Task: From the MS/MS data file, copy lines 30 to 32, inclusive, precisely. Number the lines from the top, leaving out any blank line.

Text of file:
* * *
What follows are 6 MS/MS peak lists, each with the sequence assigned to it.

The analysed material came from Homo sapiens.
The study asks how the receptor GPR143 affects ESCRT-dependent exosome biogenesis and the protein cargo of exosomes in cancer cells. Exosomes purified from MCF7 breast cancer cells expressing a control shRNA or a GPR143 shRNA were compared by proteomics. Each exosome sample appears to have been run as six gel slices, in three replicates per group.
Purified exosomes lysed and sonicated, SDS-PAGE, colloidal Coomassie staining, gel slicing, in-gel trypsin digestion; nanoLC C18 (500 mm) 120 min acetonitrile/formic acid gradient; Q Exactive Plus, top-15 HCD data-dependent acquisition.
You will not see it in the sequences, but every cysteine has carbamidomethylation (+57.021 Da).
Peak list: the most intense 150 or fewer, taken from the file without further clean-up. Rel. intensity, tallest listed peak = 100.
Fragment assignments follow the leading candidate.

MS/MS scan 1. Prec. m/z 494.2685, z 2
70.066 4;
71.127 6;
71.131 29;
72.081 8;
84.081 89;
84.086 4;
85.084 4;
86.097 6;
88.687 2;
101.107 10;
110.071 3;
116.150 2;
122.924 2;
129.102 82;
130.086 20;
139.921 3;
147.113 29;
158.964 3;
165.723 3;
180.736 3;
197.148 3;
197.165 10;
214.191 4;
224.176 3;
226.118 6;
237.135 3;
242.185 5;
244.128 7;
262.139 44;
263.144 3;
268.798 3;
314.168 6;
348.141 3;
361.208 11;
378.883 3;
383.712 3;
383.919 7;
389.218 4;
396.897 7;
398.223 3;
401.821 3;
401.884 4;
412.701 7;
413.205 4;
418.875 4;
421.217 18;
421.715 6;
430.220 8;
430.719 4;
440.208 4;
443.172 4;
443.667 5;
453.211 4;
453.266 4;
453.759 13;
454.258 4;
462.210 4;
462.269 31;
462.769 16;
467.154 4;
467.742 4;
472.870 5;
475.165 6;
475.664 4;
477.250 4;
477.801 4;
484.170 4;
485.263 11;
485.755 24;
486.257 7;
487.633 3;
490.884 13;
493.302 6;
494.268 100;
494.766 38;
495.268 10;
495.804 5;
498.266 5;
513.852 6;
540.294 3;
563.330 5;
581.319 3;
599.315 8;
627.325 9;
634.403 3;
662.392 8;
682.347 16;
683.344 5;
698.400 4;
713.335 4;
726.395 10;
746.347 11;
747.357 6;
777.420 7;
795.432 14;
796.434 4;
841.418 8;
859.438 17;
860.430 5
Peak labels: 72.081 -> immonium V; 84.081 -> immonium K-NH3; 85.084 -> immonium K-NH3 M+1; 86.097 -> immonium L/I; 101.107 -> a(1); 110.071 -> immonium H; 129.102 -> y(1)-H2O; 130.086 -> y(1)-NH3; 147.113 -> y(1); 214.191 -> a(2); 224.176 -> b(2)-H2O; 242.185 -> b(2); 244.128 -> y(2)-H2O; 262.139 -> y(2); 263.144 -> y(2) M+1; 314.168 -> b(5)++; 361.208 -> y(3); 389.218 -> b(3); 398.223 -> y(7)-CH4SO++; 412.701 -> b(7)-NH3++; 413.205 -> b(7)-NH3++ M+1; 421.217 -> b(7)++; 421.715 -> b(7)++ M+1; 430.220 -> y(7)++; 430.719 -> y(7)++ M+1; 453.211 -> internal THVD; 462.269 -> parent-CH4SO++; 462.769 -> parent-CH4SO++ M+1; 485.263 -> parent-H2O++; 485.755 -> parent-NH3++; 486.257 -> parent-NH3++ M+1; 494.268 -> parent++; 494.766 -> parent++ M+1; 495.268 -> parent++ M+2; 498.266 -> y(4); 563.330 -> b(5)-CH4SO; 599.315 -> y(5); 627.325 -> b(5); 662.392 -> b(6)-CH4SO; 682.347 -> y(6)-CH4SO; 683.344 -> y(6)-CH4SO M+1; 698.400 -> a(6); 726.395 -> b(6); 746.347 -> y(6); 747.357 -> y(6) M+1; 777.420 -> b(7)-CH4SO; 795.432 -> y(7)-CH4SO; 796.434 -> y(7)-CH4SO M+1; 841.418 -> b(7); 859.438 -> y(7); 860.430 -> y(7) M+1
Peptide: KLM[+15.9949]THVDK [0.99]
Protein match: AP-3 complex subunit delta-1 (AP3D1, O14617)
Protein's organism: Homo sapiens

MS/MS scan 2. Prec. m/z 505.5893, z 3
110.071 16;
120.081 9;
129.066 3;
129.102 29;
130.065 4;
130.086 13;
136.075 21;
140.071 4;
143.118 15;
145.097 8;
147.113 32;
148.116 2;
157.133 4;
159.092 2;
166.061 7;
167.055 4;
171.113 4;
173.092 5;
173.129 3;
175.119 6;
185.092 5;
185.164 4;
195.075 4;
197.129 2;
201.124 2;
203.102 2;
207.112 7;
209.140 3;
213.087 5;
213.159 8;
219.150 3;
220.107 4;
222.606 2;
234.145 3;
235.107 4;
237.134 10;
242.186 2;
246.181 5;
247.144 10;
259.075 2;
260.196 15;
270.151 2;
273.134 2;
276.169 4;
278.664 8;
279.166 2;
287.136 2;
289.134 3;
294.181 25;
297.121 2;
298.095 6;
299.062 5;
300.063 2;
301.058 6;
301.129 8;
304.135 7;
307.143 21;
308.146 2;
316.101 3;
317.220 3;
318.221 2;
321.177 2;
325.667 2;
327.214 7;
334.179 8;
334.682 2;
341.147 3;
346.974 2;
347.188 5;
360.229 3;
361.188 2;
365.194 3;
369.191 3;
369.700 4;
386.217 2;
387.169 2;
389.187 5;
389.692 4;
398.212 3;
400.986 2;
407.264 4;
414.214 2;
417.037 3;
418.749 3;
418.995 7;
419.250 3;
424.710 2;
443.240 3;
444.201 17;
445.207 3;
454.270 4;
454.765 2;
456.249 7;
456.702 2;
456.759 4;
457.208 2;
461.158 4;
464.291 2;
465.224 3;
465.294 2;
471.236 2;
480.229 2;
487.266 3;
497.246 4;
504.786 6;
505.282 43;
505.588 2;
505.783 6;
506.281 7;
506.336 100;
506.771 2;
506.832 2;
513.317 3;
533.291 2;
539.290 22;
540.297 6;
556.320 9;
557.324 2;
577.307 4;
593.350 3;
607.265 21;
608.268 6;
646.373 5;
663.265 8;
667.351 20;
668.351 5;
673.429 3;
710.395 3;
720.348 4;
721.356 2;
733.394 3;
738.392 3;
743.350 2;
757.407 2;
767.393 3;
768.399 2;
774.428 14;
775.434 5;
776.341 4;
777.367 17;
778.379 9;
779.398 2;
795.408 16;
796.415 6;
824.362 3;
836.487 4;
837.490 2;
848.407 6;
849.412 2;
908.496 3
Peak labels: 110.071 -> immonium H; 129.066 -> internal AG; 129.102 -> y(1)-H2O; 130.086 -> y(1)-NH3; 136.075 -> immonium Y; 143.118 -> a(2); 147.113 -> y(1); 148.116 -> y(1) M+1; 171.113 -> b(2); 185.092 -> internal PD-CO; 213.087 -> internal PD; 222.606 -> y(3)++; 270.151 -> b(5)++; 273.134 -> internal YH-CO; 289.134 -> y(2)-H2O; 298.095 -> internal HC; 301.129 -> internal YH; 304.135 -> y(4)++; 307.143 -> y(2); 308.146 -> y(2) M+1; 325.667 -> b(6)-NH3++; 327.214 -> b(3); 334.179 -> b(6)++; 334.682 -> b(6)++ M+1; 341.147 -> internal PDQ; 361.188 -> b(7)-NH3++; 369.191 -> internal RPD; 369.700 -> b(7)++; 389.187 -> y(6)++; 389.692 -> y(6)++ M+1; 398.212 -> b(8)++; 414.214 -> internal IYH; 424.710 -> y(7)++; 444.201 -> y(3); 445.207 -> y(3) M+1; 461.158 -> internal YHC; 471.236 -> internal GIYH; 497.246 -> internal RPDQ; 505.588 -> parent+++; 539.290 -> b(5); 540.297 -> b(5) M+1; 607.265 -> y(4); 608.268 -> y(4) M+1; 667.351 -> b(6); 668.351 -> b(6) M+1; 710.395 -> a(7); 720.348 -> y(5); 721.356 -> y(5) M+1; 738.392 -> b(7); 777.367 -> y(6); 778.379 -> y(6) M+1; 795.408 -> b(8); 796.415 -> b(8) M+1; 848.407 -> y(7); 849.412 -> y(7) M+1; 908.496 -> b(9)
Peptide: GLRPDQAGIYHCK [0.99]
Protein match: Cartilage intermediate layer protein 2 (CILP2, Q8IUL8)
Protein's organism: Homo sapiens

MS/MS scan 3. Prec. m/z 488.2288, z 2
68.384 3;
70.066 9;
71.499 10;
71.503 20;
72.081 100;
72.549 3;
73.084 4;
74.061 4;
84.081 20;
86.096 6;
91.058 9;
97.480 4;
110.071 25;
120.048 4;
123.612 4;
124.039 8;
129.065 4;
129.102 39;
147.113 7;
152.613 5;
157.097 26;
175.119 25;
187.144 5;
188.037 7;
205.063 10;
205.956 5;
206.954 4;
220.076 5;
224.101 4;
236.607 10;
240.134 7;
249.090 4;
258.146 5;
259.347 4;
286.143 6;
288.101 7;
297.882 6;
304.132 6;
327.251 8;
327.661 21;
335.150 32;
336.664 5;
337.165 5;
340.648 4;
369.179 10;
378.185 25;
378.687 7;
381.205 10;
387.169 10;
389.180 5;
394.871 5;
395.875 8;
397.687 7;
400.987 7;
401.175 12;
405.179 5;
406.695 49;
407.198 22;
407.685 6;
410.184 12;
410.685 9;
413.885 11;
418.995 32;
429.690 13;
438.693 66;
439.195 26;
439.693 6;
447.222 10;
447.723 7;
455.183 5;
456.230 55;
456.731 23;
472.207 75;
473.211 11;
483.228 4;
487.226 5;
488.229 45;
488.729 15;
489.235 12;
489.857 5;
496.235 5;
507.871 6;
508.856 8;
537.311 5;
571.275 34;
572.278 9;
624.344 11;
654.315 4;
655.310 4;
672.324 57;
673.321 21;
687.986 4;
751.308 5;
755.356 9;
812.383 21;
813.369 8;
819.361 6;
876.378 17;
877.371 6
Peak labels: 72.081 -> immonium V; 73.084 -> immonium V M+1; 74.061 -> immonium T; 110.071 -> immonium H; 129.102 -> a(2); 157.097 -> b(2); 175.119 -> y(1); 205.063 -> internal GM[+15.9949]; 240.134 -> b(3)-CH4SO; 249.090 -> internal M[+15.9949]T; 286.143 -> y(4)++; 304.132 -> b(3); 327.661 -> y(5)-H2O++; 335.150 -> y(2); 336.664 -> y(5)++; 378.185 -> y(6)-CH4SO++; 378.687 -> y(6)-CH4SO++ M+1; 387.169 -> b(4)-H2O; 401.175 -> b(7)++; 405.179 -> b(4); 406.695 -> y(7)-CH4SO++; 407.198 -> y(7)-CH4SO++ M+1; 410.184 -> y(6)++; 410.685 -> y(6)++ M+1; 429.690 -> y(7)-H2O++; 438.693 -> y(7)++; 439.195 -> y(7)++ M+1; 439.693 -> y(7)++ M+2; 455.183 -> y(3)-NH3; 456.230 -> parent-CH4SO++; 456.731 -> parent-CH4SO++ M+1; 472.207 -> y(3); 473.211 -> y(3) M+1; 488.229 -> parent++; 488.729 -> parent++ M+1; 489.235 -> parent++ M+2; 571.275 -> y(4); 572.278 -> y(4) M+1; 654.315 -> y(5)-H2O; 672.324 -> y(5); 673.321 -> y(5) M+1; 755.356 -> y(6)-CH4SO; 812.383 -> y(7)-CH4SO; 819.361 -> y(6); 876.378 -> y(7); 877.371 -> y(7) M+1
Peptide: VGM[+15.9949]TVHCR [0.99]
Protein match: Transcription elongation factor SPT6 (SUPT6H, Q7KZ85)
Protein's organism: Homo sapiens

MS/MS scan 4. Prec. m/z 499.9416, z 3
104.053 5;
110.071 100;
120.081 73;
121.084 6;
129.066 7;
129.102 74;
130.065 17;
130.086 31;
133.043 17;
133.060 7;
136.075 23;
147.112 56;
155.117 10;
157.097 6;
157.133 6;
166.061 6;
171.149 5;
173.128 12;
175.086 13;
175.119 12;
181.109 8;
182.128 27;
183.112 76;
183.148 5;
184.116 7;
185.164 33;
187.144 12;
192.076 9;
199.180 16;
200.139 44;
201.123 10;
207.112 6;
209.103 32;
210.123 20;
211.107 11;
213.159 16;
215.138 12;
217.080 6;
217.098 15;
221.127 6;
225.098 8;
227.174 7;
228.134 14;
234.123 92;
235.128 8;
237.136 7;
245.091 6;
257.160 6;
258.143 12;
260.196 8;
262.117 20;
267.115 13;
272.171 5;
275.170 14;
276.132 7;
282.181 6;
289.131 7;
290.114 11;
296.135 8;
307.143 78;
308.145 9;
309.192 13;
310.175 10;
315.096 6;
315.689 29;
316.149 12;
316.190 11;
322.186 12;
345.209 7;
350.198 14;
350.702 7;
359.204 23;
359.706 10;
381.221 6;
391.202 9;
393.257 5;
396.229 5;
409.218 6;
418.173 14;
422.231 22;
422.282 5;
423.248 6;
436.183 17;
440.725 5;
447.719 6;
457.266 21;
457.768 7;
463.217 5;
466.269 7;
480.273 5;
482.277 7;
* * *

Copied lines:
197.165 10;
214.191 4;
224.176 3;